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Allow me to share our latest visit to the Dome House, hosted by the Flower and Garden Center located on the edge of Naejangsan National Park. When searching for a place to stay near this picturesque park, I came across this Dome House and after reading through the very positive reviews, I booked right away. Also, the winter-wonderland pictures from it’s Airbnb listing didn’t hurt, motivating me to explore this photogenic location even more.

While we didn’t plan to stay in the Dome House during the winter months (not yet), we were pleasantly surprised to find out that we’ll be hitting the very coveted beauty of Autumn Leaves season. You see, Korea, albeit small, has very specific times for when foliage peaks throughout the country. Our host was also attentive enough to let us know that the day of our stay during late October should be perfect or at least close enough.

Before checking in, we drove towards Naejangsa (Naejang Temple), which has a nice walking path and an iconic image of a pavilion I was hoping to recreate. Here are a few colorful shots from our 6 kilometers (3.6 miles) long roundtrip journey from the parking lot to the temple itself.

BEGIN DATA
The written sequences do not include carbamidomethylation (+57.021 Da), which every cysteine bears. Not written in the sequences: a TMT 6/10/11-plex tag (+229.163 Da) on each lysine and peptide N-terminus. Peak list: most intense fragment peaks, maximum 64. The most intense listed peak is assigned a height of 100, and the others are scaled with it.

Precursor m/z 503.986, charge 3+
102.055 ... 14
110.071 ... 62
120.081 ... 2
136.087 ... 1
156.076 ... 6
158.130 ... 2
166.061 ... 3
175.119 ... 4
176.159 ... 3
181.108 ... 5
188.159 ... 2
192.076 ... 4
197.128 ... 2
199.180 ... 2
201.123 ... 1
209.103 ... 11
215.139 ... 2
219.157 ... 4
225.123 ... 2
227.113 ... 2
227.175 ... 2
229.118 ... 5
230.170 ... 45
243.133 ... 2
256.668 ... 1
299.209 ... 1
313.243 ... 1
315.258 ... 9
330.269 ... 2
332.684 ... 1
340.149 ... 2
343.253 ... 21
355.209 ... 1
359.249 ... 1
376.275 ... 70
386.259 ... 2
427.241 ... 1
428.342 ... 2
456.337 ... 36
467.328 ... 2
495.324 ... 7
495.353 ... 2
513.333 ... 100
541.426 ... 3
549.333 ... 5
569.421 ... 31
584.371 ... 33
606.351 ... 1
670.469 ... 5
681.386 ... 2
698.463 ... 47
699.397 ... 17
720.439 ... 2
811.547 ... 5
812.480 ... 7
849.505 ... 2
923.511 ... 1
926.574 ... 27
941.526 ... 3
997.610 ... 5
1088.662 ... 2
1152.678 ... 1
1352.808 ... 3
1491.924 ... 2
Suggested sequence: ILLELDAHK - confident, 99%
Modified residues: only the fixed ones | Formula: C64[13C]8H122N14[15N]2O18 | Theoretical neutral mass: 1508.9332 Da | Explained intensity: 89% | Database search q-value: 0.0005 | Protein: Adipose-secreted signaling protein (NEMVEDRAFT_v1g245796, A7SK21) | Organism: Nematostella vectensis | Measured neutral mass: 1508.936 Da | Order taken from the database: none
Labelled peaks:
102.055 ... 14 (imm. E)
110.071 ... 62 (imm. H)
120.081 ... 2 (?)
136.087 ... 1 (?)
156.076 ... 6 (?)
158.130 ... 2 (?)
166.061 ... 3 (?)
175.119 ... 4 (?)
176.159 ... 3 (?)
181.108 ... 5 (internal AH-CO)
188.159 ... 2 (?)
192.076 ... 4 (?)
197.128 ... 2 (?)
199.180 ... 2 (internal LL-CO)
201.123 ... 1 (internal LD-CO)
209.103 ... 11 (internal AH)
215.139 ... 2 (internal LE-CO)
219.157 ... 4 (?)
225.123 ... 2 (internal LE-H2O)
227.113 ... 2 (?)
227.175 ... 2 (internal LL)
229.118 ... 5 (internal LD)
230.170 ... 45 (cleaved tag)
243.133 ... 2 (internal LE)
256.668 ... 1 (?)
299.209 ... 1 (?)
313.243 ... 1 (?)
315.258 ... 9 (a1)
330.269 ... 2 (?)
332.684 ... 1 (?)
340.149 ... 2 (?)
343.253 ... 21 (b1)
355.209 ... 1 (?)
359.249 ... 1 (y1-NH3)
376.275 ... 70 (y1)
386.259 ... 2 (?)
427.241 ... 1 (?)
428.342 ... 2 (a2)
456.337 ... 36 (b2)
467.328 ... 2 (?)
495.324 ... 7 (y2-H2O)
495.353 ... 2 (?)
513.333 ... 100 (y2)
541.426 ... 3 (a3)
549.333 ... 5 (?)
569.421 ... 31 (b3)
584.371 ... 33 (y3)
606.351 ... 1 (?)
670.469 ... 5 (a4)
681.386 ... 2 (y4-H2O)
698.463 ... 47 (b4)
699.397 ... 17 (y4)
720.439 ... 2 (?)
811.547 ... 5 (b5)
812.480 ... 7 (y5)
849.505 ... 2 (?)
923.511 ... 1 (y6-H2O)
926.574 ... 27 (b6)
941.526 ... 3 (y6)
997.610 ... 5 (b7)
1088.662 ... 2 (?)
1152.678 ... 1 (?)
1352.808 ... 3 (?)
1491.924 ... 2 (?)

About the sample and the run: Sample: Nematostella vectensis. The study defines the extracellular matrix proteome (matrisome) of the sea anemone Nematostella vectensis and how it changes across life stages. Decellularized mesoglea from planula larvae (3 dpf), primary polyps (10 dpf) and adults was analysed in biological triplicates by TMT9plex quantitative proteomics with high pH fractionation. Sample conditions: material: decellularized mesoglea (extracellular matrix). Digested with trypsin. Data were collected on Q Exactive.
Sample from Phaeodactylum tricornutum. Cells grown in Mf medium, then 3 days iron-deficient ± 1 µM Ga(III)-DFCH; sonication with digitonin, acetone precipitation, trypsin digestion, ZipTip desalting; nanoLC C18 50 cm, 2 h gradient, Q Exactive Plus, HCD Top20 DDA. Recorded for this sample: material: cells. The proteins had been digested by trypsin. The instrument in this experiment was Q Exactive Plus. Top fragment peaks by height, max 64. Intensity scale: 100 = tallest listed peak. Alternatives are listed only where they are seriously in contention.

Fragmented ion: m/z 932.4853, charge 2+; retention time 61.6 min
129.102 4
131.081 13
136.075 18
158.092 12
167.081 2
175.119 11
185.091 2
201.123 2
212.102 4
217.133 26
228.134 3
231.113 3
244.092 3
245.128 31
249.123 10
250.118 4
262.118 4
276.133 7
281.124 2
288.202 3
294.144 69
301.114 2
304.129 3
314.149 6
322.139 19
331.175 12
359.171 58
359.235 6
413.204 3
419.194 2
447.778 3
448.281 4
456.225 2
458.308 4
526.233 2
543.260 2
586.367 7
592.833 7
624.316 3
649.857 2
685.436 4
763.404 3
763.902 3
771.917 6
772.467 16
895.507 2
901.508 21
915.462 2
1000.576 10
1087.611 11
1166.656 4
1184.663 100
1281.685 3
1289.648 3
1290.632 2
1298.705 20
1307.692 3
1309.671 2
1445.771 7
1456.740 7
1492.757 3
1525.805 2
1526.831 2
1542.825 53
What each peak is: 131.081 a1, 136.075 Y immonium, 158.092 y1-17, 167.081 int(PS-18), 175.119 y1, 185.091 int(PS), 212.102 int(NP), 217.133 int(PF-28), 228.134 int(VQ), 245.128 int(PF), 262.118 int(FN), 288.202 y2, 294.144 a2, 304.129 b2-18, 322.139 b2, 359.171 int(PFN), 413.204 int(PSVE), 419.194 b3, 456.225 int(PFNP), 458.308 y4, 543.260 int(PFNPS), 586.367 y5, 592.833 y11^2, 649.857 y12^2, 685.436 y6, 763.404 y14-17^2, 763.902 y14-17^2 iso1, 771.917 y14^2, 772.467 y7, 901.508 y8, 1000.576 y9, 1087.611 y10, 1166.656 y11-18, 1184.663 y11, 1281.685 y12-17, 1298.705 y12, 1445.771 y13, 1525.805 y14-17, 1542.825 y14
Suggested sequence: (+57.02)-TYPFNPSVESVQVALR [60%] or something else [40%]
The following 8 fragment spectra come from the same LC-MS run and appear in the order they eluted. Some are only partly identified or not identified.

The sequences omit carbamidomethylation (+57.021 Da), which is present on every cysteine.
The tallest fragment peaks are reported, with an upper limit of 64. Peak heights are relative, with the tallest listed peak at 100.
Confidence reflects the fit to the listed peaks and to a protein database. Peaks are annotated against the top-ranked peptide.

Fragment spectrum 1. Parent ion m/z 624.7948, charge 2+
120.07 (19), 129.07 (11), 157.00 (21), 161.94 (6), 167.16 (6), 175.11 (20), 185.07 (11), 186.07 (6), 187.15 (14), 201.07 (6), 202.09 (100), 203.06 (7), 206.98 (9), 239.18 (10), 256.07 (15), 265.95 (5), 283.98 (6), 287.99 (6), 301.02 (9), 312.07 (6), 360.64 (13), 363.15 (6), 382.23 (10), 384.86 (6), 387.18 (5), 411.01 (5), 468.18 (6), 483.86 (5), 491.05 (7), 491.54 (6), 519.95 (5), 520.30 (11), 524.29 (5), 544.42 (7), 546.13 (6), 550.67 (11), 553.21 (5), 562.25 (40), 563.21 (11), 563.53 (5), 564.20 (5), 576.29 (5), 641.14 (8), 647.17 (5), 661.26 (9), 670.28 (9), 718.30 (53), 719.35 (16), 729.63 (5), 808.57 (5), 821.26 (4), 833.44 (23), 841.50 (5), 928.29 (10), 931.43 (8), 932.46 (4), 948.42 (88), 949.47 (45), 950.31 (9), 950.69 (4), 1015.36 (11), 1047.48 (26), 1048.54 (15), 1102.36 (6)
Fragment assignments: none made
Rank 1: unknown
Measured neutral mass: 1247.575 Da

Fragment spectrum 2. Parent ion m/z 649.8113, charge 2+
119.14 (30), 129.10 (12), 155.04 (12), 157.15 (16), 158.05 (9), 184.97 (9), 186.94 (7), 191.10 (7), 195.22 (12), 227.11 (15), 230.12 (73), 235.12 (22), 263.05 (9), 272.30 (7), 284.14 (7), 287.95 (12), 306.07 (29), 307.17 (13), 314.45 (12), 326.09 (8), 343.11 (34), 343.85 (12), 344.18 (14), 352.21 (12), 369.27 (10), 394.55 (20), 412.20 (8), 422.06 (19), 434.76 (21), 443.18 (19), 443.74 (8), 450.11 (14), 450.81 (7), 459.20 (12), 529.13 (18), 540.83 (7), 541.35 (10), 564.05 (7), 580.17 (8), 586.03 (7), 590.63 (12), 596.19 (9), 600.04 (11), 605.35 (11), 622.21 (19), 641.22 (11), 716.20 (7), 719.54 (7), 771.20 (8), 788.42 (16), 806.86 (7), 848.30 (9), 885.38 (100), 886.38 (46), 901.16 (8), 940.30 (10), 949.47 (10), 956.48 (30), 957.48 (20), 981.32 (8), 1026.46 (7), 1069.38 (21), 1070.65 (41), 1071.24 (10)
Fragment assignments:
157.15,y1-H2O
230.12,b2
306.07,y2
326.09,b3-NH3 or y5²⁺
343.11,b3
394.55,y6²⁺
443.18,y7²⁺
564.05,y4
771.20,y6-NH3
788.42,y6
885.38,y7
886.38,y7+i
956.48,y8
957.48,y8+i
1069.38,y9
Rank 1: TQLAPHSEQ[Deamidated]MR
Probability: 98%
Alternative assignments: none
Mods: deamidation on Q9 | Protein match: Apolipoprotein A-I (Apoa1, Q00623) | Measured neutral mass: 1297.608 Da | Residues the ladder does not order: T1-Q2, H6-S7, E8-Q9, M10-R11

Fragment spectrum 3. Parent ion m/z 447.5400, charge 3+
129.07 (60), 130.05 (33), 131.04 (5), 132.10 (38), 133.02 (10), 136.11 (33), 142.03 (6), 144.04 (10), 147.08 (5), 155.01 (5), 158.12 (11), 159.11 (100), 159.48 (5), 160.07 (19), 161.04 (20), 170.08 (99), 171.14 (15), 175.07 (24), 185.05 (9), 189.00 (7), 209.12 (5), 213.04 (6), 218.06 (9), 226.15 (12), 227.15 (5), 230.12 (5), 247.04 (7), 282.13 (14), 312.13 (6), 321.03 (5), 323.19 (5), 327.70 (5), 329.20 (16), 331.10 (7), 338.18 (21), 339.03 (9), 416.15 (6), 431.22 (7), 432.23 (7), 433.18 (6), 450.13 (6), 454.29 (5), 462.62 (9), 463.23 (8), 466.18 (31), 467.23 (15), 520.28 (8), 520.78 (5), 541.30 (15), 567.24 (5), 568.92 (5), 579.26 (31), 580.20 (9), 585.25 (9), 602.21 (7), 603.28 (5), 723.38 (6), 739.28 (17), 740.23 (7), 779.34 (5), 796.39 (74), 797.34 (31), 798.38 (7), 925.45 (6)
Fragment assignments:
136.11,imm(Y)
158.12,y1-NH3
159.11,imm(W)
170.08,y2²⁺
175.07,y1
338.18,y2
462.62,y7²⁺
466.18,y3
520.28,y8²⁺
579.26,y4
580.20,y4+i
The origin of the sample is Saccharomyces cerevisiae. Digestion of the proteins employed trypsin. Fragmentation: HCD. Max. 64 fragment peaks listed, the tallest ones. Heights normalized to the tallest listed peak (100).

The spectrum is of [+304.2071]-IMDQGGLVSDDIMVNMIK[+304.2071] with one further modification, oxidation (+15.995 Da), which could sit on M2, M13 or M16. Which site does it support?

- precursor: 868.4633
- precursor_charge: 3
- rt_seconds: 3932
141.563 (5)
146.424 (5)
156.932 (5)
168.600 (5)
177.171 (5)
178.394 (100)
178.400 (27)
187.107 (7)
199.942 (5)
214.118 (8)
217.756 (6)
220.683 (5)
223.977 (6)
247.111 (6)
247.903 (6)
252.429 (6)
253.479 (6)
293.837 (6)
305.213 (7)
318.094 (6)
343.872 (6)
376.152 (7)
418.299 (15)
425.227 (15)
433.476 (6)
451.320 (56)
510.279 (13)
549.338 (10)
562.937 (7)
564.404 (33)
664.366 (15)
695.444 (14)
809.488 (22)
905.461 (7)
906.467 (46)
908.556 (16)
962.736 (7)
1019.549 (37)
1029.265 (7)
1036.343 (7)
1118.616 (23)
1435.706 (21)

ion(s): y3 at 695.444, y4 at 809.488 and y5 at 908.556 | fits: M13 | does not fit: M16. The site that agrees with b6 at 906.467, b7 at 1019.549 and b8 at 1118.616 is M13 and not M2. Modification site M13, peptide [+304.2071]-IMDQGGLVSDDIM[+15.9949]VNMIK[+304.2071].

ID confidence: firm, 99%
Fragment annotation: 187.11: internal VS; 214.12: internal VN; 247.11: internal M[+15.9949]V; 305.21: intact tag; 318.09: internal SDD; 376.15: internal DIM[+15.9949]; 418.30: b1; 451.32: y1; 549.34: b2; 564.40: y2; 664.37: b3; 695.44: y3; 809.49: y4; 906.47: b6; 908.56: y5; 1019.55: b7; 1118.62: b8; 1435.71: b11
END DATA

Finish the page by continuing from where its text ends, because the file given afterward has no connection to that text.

Naejang Temple greeted us with a few more people than we had seen along our journey, so we didn’t linger too long, snapping a few more shots of the iconic Korean architecture.

Finally, we came across the pavilion and pond that I’ve witnessed in so many online images and wanted to capture it for my own collection. There were some ropes, preventing entering a narrow elevated concrete section in the middle of the pond. I probably wasn’t allowed to cross, but I squeezed my “foreigner card” tightly and jumped over, telling my husband to create a distraction in case I get in trouble. He, used to my antics, didn’t do anything differently and turned around, probably pretending not to know me, lol.

FYI a “foreigner card” is an illusion we, living abroad, revert to in case we do something we’re not supposed to. Tactics vary from person to person, my personal favorite is if caught, just SMILE big, bow, apologize, and get out ASAP! Luckily, it’s a rare situation for me and I believe that if I didn’t take risks, I wouldn’t create images like this: